Last major update issued on August 27, 2004 at 03:40 UTC. Minor update posted at 04:45 UTC.
[Solar and geomagnetic data - last month (updated daily)]
[Solar wind and electron fluence charts (updated daily)]
[Solar cycles 21-23 (last update August 2, 2004)]
[Solar cycles 1-20]
[Graphical comparison of cycles 21, 22 and 23 (last update August 2, 2004)]
[Graphical comparison of cycles 2, 10, 13, 17, 20 and 23 (last update August 2, 2004)]
[Historical solar and geomagnetic data charts 1954-2004 (last update April 28, 2004)]
[Archived reports (last update August 25, 2004)]
The geomagnetic field was quiet to unsettled on August 26. Solar wind speed ranged between 318 and 518 km/sec. Another weak disturbance began near noon as a coronal hole flow (unidentified source) reached Earth.
Solar flux measured at 20h UTC on 2.8 GHz was 97.5. The planetary A
index was 7 (STAR Ap - based on the mean of three hour interval ap indices: 7.9).
Three hour interval K indices: 21112333 (planetary), 21113332 (Boulder).
The background x-ray flux is at the class B1 level.
At midnight there were 2 spotted regions on the visible disk. The solar flare activity level was low. A single C class event was recorded during the day.
Region 10663 developed further in the trailing spot section while slow decay was observed in the leading penumbra. Flare:
C1.8 at 02:19 UTC.
Region 10664 decayed slowly and quietly.
August 24-26: No obviously Earth directed CMEs were observed.
Coronal hole history (since late October 2002)
Compare today's report with the situation one solar rotation ago: 28 days ago 27 days ago 26 days ago
A poorly defined coronal hole (CH111) in the northern hemisphere could rotate into a geoeffective position on August 28-29.
Processed SOHO/EIT 284 image at 19:06 UTC on August 26. The darkest areas on the solar disk are likely coronal holes.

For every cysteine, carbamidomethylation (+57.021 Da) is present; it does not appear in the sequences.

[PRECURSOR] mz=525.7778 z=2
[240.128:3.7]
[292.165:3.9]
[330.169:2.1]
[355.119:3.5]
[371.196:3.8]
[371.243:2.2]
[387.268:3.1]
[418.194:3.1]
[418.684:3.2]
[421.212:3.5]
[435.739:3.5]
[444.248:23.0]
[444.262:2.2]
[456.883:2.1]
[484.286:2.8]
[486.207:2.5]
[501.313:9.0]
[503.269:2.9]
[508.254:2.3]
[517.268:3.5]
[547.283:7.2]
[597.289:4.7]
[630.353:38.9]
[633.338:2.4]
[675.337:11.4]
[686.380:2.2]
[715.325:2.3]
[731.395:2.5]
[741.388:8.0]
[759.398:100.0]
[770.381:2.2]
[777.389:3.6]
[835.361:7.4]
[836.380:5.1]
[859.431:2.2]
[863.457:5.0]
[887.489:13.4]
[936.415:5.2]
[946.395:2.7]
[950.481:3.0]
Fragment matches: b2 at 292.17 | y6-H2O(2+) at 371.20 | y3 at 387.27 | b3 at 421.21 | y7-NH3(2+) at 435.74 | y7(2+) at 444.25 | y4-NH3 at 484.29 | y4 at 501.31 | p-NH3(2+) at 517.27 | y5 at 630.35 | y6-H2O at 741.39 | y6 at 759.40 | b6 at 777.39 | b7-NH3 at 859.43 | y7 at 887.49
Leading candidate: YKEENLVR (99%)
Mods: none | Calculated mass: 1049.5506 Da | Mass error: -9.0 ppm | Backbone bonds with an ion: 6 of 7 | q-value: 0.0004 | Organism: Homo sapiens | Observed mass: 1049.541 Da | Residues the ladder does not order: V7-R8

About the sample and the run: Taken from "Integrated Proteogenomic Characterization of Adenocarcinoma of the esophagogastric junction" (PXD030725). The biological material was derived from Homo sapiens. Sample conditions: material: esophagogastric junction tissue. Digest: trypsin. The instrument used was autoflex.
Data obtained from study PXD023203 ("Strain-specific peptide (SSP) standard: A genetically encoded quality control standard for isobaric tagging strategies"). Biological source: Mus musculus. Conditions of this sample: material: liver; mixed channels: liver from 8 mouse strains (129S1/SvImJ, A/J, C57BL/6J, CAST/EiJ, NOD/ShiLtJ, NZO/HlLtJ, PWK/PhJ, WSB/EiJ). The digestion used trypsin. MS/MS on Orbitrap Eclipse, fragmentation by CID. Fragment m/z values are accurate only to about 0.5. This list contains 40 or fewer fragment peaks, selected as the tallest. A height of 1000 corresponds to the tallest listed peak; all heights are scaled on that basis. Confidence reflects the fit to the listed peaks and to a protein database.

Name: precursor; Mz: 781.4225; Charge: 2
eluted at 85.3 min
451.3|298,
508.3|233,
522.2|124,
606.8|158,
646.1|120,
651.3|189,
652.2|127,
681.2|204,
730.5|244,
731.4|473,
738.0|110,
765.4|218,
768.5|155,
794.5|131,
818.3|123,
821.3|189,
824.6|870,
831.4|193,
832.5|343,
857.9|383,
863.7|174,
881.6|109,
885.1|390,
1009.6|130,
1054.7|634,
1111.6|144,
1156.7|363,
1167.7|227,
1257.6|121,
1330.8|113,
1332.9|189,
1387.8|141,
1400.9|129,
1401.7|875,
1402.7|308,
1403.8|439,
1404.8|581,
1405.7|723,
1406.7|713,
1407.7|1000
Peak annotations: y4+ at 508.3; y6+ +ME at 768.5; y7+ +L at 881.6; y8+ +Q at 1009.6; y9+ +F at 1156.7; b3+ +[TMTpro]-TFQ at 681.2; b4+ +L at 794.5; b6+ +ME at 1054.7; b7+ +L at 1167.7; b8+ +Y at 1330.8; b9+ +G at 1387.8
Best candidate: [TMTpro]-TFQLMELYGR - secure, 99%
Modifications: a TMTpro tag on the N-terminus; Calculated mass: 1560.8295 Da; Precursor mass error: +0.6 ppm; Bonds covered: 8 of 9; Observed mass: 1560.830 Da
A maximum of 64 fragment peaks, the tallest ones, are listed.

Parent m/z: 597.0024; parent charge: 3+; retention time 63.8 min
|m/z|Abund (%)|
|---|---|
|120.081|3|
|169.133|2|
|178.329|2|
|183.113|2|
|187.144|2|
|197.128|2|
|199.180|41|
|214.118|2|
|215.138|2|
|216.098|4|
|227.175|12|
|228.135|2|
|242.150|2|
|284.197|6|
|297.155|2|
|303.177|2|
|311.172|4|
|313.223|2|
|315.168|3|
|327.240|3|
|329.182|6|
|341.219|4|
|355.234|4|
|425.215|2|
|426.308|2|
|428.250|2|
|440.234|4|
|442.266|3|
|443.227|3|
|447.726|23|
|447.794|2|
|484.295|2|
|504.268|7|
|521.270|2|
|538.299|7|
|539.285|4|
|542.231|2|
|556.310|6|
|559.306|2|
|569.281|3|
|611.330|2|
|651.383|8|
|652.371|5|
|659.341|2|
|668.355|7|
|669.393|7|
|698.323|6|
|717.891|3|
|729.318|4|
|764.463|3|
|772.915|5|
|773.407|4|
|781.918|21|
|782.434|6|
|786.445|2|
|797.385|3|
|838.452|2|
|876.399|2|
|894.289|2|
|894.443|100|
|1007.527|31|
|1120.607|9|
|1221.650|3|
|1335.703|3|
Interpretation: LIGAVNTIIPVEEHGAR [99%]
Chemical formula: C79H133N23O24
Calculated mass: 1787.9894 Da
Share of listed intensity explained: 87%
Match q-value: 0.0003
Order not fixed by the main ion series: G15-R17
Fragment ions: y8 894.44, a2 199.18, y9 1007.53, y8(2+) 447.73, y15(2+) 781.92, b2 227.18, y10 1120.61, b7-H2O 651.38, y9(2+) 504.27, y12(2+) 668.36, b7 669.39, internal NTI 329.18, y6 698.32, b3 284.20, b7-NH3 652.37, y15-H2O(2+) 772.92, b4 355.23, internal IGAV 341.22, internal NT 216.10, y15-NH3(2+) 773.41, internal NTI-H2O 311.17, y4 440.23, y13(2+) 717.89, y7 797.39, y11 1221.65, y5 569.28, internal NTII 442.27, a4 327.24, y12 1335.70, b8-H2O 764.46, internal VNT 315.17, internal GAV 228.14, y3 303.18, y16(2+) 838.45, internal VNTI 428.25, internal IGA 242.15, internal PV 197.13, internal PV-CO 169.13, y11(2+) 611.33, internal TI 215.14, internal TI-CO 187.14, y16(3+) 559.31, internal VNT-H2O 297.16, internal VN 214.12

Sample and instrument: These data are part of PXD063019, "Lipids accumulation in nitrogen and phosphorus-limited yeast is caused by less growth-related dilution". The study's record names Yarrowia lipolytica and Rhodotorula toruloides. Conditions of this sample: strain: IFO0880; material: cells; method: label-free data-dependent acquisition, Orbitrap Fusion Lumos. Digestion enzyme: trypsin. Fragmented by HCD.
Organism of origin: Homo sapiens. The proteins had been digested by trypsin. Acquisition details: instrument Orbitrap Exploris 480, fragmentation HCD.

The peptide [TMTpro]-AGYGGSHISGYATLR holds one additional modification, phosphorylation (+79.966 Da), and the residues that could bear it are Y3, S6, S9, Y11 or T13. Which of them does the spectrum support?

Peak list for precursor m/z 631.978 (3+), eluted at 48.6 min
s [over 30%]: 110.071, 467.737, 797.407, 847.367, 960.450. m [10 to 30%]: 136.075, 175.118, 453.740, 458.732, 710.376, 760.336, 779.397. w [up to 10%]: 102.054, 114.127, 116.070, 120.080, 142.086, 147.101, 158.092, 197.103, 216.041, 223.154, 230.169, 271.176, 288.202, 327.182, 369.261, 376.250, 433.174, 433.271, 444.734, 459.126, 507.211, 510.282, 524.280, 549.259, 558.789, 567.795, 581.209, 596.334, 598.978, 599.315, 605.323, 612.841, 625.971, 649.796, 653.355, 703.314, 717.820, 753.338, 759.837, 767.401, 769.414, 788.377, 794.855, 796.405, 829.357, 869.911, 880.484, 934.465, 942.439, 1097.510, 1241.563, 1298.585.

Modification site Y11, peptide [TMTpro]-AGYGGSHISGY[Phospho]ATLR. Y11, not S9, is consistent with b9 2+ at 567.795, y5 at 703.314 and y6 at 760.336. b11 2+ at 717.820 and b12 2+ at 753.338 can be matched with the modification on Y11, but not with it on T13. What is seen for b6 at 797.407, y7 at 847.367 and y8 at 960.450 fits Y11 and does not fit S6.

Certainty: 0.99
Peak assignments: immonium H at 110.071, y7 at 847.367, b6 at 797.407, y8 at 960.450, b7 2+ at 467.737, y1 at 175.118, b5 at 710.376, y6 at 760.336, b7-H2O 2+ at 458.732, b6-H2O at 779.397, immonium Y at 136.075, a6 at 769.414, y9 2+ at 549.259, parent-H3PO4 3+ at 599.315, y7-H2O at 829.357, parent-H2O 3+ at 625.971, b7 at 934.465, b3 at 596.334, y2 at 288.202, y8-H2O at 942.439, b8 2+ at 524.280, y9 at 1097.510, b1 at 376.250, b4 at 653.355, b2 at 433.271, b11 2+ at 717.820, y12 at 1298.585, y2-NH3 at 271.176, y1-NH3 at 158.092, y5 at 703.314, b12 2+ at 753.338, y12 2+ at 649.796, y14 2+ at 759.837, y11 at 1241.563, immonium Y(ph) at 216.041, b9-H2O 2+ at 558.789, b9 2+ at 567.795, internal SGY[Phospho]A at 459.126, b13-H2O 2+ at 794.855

The geomagnetic field is expected to be mostly quiet on August 27-30. A weak coronal hole related disturbance could reach Earth on August 31 and September 1 and cause unsettled to active intervals.
|Coronal holes (1)||Coronal mass ejections (2)||M and X class flares (3)|
1) Effects from a coronal hole could reach Earth within the next 5 days. When the high speed stream has arrived
the color changes to green.
2) Material from a CME is likely to impact Earth within 96 hours.
3) There is a possibility of either M or X class flares within the next 48 hours.
Green: 0-20% probability, Yellow: 20-60% probability, Red: 60-100% probability.
Long distance low and medium frequency (below 2 MHz) propagation along east-west paths over high and upper middle latitudes is fair to occasionally poor. Propagation along long distance north-south paths is poor to occasionally fair. Trans Atlantic propagation conditions are monitored every night on 1470 kHz. Dominant stations tonight: Radio Cristal del Uruguay and Radio Vibración (Venezuela). Propagation covered a fairly large area with the Brazilian Rádio Globo noted on 1590 kHz at the same time as several stations from North America did well on other frequencies. Stations from North America were noted on most frequencies above 1600 kHz, otherwise the most consistent signals were from CJYQ on 930 and WTOP on 1500 kHz. Greenland on 570.05 kHz had an even better signal today compared to yesterday.
Comment added at 04:45 UTC on August 27: Local sunrise propagation was amazing with ZNS Network (1540 kHz, Bahamas) observed with a signal reaching S9+15dB in peaks. WDHP on 1620 had an unusually strong signal as well.
Compare to the previous day's image.
Data for all numbered solar regions according to the Solar Region Summary provided by NOAA/SEC. Comments are my own, as is the STAR spot count (spots observed at or inside a few hours before midnight) and data for regions not numbered by SEC or where SEC has observed no spots. SEC active region numbers in the table below and in the active region map above are the historic SEC/USAF numbers.
|Active region||Date numbered||SEC
|Location at midnight||Area||Classification||Comment|
classification was CAO
at midnight, area 0100
|Total spot count:||24||20|
flux at Earth
|International sunspot number||Smoothed sunspot number|
cycle 23 sunspot max.
|2004.02||107.0||45.8||(49.1 predicted, -2.9)|
|2004.03||112.0||49.1||(46.5 predicted, -2.6)|
|2004.04||101.2||39.3||(44.3 predicted, -2.2)|
|2004.05||99.8||41.5||(41.0 predicted, -3.3)|
|2004.06||97.4||43.2||(38.2 predicted, -2.8)|
|2004.07||119.1||51.0||(36.3 predicted, -1.9)|
|2004.08||113.7 (1)||65.1 (2)||(34.9 predicted, -1.4)|
1) Running average based on the daily 20:00 UTC observed solar flux value at 2800 MHz.
2) Unofficial, accumulated value based on the Boulder (NOAA/SEC) sunspot number. The official international sunspot number is typically 30-50% less.
This report has been prepared by Jan Alvestad. It is based partly on my own observations and analysis, and partly on data from some of these solar data sources. All time references are to the UTC day. Comments and suggestions are always welcome.